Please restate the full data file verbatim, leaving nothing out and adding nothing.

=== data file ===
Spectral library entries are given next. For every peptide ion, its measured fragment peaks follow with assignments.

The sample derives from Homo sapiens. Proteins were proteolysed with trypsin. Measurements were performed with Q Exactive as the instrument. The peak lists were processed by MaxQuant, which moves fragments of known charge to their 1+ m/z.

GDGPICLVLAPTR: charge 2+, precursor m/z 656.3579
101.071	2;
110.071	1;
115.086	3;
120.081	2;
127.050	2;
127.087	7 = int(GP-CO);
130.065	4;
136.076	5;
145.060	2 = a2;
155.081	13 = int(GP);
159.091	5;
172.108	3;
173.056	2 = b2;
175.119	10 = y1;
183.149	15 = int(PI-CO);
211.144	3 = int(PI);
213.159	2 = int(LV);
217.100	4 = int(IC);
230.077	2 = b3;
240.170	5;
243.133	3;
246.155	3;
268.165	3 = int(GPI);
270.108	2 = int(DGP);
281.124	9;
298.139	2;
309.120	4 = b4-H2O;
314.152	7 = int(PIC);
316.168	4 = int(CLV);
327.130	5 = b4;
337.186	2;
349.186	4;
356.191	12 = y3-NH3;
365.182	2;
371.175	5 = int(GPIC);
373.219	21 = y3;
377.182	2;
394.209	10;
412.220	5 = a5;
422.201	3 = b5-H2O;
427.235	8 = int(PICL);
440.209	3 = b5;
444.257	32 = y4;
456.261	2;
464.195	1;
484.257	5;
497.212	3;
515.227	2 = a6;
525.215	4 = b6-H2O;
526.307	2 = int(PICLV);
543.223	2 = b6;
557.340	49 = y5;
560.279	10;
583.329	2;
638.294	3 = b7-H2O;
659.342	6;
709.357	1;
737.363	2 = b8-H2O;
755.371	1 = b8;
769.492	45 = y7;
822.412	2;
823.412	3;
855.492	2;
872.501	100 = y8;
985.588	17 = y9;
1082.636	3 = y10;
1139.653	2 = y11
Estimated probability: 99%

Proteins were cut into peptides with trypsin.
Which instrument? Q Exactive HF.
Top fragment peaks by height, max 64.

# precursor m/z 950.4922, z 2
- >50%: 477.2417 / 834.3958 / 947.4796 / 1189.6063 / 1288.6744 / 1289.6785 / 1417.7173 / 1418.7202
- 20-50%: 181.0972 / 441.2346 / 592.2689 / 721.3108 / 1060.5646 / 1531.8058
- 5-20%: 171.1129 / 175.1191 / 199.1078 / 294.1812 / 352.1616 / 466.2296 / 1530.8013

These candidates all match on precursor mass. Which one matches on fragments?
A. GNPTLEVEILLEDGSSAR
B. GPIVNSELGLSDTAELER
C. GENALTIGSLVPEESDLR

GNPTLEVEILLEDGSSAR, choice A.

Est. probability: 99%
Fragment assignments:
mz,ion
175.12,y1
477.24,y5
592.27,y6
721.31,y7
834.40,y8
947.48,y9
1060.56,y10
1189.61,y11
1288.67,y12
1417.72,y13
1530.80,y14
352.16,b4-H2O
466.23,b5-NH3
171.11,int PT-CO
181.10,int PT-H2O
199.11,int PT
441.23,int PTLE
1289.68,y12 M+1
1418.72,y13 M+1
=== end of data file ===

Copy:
Spectral library entries are given next. For every peptide ion, its measured fragment peaks follow with assignments.

The sample derives from Homo sapiens. Proteins were proteolysed with trypsin. Measurements were performed with Q Exactive as the instrument. The peak lists were processed by MaxQuant, which moves fragments of known charge to their 1+ m/z.

GDGPICLVLAPTR: charge 2+, precursor m/z 656.3579
101.071	2;
110.071	1;
115.086	3;
120.081	2;
127.050	2;
127.087	7 = int(GP-CO);
130.065	4;
136.076	5;
145.060	2 = a2;
155.081	13 = int(GP);
159.091	5;
172.108	3;
173.056	2 = b2;
175.119	10 = y1;
183.149	15 = int(PI-CO);
211.144	3 = int(PI);
213.159	2 = int(LV);
217.100	4 = int(IC);
230.077	2 = b3;
240.170	5;
243.133	3;
246.155	3;
268.165	3 = int(GPI);
270.108	2 = int(DGP);
281.124	9;
298.139	2;
309.120	4 = b4-H2O;
314.152	7 = int(PIC);
316.168	4 = int(CLV);
327.130	5 = b4;
337.186	2;
349.186	4;
356.191	12 = y3-NH3;
365.182	2;
371.175	5 = int(GPIC);
373.219	21 = y3;
377.182	2;
394.209	10;
412.220	5 = a5;
422.201	3 = b5-H2O;
427.235	8 = int(PICL);
440.209	3 = b5;
444.257	32 = y4;
456.261	2;
464.195	1;
484.257	5;
497.212	3;
515.227	2 = a6;
525.215	4 = b6-H2O;
526.307	2 = int(PICLV);
543.223	2 = b6;
557.340	49 = y5;
560.279	10;
583.329	2;
638.294	3 = b7-H2O;
659.342	6;
709.357	1;
737.363	2 = b8-H2O;
755.371	1 = b8;
769.492	45 = y7;
822.412	2;
823.412	3;
855.492	2;
872.501	100 = y8;
985.588	17 = y9;
1082.636	3 = y10;
1139.653	2 = y11
Estimated probability: 99%

Proteins were cut into peptides with trypsin.
Which instrument? Q Exactive HF.
Top fragment peaks by height, max 64.

# precursor m/z 950.4922, z 2
- >50%: 477.2417 / 834.3958 / 947.4796 / 1189.6063 / 1288.6744 / 1289.6785 / 1417.7173 / 1418.7202
- 20-50%: 181.0972 / 441.2346 / 592.2689 / 721.3108 / 1060.5646 / 1531.8058
- 5-20%: 171.1129 / 175.1191 / 199.1078 / 294.1812 / 352.1616 / 466.2296 / 1530.8013

These candidates all match on precursor mass. Which one matches on fragments?
A. GNPTLEVEILLEDGSSAR
B. GPIVNSELGLSDTAELER
C. GENALTIGSLVPEESDLR

GNPTLEVEILLEDGSSAR, choice A.

Est. probability: 99%
Fragment assignments:
mz,ion
175.12,y1
477.24,y5
592.27,y6
721.31,y7
834.40,y8
947.48,y9
1060.56,y10
1189.61,y11
1288.67,y12
1417.72,y13
1530.80,y14
352.16,b4-H2O
466.23,b5-NH3
171.11,int PT-CO
181.10,int PT-H2O
199.11,int PT
441.23,int PTLE
1289.68,y12 M+1
1418.72,y13 M+1